While a backyard fire pit can be a wonderful addition to your home, burning your house down will ruin your day. So before you sit down to roast some marshmallows, we here at Executive Edge have gathered up some local fire prevention regulations and tips to help you keep that fire in the pit (and away from everything else).
City of Merced Fire Prevention Guidelines
Merced has some very specific guidelines for burning fires. Backyard fire pits are known as open burns. All open burns require a permit from first and foremost the San Joaquin Valley Air Pollution Control District. You can find their website Here: http://www.valleyair.org/Home.htm. You can also call them at 559-230-6000, 559-227-7143. Once you have that permit a secondary permit is required from the City of Merced local Fire Department.
Outdoor fire pits must meet certain size requirements. The fire is contained in a fire bowl, chimney or outdoor fireplace that is not larger than two feet (2’) in diameter. A homemade fire container is permitted if it is not larger than two feet (2’) in diameter and one foot (1’) in height. No roaring fires permitted.
Be sure you have enough room to build your fire pit. The guidelines state: it must be located at least 25 away from a structure or combustible material.
If you want convenience, a propane model might be right for you. They produce less smoke and have an adjustable flame.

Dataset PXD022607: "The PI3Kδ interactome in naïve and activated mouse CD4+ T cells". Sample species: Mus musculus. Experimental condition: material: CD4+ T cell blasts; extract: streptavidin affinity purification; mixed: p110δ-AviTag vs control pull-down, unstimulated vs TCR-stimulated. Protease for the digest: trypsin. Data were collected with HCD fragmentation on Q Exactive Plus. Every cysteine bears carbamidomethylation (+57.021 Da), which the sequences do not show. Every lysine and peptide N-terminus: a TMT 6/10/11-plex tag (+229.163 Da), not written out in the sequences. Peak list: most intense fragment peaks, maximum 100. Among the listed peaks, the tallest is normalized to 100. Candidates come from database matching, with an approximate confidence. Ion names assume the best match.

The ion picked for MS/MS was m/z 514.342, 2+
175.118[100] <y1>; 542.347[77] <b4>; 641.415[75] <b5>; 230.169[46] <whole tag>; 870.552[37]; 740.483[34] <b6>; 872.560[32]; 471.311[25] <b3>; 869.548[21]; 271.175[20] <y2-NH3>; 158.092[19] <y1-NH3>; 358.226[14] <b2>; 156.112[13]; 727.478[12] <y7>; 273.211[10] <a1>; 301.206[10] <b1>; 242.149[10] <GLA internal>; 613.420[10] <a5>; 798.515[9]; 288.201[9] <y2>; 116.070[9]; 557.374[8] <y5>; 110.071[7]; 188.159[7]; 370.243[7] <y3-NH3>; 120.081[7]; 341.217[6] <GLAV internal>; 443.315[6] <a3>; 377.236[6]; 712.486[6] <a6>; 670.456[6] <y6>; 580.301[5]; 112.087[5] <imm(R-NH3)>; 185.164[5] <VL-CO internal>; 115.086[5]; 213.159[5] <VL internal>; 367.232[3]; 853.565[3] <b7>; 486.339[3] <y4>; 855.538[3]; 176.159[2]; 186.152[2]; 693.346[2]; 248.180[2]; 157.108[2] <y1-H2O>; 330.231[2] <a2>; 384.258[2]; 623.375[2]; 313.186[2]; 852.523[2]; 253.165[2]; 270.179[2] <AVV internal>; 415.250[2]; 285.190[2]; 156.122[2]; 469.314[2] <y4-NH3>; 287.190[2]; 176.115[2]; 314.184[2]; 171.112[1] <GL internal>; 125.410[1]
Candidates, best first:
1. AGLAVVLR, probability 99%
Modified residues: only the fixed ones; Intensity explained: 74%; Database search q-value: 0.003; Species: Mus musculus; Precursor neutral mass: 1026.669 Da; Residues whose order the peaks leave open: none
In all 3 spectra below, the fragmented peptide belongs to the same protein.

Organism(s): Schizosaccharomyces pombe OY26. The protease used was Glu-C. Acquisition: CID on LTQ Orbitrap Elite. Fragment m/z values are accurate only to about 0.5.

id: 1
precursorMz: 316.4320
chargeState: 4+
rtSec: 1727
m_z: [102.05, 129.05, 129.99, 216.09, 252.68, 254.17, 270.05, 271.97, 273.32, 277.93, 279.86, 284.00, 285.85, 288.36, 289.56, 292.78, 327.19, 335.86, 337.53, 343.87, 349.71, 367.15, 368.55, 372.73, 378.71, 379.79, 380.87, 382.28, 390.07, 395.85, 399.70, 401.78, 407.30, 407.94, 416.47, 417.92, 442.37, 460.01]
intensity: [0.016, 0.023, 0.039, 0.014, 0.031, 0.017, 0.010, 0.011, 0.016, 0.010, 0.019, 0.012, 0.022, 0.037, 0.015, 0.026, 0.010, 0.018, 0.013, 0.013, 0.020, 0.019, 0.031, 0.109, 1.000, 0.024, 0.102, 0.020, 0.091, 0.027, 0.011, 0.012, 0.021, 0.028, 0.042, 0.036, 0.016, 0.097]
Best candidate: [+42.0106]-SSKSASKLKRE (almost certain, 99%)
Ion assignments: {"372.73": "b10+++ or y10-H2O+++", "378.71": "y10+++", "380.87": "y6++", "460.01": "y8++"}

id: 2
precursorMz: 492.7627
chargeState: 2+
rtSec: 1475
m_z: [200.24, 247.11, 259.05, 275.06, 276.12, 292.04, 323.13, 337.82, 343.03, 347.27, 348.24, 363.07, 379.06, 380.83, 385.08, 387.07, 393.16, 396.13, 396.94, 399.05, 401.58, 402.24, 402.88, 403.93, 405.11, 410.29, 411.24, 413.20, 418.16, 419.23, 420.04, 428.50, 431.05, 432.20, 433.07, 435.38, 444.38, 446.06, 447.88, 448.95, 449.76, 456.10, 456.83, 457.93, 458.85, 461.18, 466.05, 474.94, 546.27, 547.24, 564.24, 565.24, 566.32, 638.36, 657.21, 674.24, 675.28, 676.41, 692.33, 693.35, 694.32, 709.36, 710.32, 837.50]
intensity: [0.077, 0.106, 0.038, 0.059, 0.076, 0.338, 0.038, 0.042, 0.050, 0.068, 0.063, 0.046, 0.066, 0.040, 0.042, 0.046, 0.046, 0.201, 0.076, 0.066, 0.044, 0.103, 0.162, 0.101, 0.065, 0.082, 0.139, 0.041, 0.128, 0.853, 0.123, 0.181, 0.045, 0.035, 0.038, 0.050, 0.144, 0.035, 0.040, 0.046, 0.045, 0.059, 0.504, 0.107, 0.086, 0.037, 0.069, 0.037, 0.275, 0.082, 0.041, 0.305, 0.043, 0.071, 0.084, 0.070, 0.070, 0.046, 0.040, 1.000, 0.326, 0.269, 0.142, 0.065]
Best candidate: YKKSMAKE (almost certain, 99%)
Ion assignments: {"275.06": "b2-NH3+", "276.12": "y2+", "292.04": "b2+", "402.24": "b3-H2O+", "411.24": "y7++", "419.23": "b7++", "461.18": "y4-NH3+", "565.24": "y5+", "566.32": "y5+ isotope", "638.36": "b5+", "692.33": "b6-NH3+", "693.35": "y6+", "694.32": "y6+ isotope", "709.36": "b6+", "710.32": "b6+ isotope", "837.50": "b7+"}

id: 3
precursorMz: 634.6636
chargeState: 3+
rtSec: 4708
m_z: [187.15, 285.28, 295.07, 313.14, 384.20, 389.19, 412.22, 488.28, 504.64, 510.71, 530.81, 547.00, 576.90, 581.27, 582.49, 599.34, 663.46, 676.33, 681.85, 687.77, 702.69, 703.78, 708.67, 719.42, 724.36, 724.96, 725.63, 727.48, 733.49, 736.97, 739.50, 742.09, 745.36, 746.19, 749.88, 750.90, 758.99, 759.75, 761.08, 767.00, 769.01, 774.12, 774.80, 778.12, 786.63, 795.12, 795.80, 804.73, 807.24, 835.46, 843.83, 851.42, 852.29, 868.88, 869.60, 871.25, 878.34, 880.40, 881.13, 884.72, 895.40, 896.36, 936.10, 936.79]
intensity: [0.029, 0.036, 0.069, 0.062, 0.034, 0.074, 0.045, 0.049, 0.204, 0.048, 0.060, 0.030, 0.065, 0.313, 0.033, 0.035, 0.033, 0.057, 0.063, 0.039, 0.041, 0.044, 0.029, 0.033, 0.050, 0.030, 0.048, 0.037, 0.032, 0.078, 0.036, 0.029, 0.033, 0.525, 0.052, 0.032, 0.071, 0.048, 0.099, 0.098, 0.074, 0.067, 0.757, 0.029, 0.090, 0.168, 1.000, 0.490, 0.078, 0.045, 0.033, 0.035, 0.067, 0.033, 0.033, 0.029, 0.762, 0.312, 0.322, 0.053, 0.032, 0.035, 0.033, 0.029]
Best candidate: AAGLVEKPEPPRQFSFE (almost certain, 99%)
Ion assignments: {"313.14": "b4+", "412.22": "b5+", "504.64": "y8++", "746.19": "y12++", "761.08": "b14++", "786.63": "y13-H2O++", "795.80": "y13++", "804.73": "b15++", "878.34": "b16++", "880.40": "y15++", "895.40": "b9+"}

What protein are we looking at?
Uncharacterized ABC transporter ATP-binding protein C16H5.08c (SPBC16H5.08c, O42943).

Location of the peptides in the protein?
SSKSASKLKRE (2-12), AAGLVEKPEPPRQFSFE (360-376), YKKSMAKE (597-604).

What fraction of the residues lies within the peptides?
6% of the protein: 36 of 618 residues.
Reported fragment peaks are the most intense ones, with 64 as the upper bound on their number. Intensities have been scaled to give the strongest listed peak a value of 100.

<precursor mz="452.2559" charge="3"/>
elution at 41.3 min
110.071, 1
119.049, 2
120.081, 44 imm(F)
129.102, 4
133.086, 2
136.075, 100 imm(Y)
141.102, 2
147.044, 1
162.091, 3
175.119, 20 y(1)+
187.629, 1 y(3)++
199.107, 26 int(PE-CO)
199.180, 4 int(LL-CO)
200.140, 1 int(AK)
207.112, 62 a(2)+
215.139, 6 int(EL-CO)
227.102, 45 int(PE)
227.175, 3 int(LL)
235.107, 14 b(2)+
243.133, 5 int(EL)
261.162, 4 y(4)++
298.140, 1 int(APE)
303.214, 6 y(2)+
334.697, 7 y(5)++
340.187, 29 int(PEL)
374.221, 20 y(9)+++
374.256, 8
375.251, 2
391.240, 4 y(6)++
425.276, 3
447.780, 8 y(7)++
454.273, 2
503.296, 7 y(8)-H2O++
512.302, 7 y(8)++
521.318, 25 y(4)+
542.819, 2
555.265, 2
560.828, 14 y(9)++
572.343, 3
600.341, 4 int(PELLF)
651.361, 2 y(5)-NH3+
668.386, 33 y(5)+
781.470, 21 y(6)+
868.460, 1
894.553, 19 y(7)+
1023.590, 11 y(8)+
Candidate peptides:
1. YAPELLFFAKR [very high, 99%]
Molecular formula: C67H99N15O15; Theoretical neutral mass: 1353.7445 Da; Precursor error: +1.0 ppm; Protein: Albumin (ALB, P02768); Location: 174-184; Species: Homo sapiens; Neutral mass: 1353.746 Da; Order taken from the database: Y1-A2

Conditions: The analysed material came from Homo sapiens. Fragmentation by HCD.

You can buy a fire pit or build one. If you choose the latter, there are plenty of resources online to help you design it. Don’t dig a hole just anywhere and throw some rocks down. Put some thought into it and you’ll have a better — and safer — spot to enjoy.Lowe’s has an excellent tutorial for building your own.Check out their yutube video.
Ready to build your fire?
First, ensure the area under and around the fire pit is clear of flammable materials. Keep the pit itself the required distance from any structures.
Before you start the fire, always have the garden hose close by and ready to use. It doesn’t hurt to have a bucket of water nearby to dump on a small emergency.
Choose hard, seasoned woods. Sparks from softer woods like cedar can increase the danger of igniting something nearby.The City of Merced Fire Department told me to NEVER try to burn pallets as they burn very hot and produce a different type of burn.
Don’t use liquid fuels, even lighter fluid, to get your fire going. And don’t burn paper, cardboard, leaves, garbage, etc.
If you have a metal fire pit, don’t overload it and always use the included safety screen.
Is the fire out?
When you’re done, spread out the ashes and let them cool off for a bit. Then gently pour water or sand over them. Stick around for a little while to watch for flare-ups.
We want you to have plenty of nice, warm nights — without getting burned. Here’s to making memories around the fire!